Sunday, 23 May 2010

Who, where and how much?

Accounting: if there is a word to gladden the hearts of those of us who run the machines that make up the grid, that word is not accounting.

Unfortunately, we are not here to have our heart's gladdened. We are here to ensure that people can run tasks and that we can keep track on how much computer time these tasks use.

Accounting is not an optional extra and it is more complicated than it appears because of the way tasks bounce around the grid.

A task run on a grid arrives as a little bundle of information. This bundle describes what should be done, in the form of a command and arguments, and who requested it, in the form of a certificate.

When this reaches a computer on the grid, a service called the jobmanager will translate the 'who' into a local user and group and the 'what' into a something that the local batch management service can process.

For a computer cluster, the local batch management service will be open-source software like Torque or SGE or a commercial systems such as PBSPro and LSF . Its role is to put the command into a queue until it can find the computer power to do the work.

From the point on, the jobmanager hangs around, repeatedly asking the batch management system 'Are we there yet?' like the computational counterpart of a bored teenager on a long car journey.

The information about who submitted the task is recorded by the job manager. The information about how much computer time was crunched is kept by the batch system. Before any accounting is done, the information has to be bundled together.

To explain how this is done, we will concentrate on the Resource Usage Service Client, developed at Manchester and described at This packages all the accounting information into 'RUS' records - blobs of XML described in a 59 page specification document from the Open Grid Forum - and hands them over to our accounting service.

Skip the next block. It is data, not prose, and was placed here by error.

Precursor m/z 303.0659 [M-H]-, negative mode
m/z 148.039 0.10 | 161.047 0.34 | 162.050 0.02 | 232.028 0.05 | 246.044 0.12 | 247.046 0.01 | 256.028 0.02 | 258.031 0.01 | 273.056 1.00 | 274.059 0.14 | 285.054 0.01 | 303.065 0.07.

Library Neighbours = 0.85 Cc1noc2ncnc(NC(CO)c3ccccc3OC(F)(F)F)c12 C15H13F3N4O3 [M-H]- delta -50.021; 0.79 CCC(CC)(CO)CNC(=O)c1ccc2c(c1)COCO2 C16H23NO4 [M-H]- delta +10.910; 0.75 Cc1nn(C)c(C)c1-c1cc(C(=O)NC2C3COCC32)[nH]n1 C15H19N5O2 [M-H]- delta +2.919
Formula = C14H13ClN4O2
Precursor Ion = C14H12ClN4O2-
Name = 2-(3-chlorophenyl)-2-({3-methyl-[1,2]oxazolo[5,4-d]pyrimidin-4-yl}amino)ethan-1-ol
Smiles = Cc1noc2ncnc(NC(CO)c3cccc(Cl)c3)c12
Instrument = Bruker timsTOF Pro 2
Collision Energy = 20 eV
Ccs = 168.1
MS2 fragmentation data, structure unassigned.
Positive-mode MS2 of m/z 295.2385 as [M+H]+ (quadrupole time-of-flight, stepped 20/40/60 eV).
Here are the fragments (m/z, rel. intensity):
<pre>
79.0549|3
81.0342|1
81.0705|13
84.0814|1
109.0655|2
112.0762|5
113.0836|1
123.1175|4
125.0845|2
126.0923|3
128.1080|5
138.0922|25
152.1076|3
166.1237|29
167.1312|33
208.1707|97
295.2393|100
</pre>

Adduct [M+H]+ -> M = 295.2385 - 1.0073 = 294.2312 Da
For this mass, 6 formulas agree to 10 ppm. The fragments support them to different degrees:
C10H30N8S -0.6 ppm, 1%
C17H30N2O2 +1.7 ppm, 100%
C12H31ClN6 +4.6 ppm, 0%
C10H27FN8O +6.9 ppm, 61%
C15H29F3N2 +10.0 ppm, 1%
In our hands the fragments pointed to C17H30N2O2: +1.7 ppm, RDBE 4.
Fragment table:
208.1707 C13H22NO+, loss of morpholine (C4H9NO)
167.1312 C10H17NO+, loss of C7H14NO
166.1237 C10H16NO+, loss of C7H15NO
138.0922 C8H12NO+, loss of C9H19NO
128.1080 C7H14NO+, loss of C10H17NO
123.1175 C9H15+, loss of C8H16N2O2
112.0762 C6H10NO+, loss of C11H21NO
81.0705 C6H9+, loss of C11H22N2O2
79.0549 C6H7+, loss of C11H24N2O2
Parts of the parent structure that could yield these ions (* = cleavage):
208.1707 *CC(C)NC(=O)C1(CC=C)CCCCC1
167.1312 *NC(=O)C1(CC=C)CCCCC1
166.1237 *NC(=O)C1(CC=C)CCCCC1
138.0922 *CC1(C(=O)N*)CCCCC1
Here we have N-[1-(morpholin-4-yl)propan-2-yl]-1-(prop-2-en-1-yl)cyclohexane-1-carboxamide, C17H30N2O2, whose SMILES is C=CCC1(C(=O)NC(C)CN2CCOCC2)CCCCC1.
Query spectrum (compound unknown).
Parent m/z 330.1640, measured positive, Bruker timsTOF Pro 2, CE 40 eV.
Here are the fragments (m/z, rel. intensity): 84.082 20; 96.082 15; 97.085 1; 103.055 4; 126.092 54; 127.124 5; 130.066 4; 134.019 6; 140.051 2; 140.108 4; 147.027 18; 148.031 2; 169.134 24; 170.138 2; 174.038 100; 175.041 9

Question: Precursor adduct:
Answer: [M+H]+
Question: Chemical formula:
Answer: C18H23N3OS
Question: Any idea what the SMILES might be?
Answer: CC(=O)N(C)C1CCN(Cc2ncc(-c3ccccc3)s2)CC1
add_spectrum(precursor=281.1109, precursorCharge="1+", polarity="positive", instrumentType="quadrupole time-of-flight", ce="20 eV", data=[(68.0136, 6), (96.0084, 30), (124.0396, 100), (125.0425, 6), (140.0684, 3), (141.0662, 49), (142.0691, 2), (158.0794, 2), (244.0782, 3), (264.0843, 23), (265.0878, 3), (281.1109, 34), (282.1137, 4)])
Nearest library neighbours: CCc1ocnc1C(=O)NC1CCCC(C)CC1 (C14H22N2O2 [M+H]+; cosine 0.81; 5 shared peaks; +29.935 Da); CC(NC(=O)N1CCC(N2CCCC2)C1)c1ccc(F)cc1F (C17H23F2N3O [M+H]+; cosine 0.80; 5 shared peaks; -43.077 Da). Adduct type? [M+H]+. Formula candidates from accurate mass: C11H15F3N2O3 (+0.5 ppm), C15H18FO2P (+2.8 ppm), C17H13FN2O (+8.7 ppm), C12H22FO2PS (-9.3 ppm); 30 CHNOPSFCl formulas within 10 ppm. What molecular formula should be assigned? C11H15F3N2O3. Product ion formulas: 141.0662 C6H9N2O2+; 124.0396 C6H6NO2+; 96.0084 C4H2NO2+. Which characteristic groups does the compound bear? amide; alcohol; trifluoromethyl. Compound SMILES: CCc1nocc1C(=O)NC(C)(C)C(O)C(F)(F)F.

The RUS client main role is to decode local batch system accounting logs.

It also needs to augment this with the Distinguished Name from the certificate associated with the task and the Virtual Organisation of which the owner of that certificate claimed membership. The distinguished name can be extracted from the Globus accounting logs in:
Virtual Organisation information is recorded by a accounting plugin built as part of gLite LCAS/LCMAPS by the NGS's installer scripts. The plugin stashes its accounting information in
If you want to know the gory details of LCAS/LCMAPS, look at the early posting: The M-Word.

Two scripts called createjbmdb and createlcasdb - which are provided with the RUS client - read these logs and build databases mapping distinguished names and virtual organisations to usernames and other information.

These databases are used fill in the gaps in the RUS records produced from the local batch system before these are uploaded to the NGS's RUS service.

We use the information to ensure that NGS users keep within their CPU quotas and to allow owners of Virtual Organisations we support to track usage by the VO members.

As NGS Research and Development, we are investigating additional ways of getting RUS data into the accounting database: from equivalent Grid accounting services such as GridPP's APEL, or from High Performance Computing clusters using GridSAFE

It may not be exciting but - as academic institutions increasingly share resources - accounting will be vital for the future of the grid.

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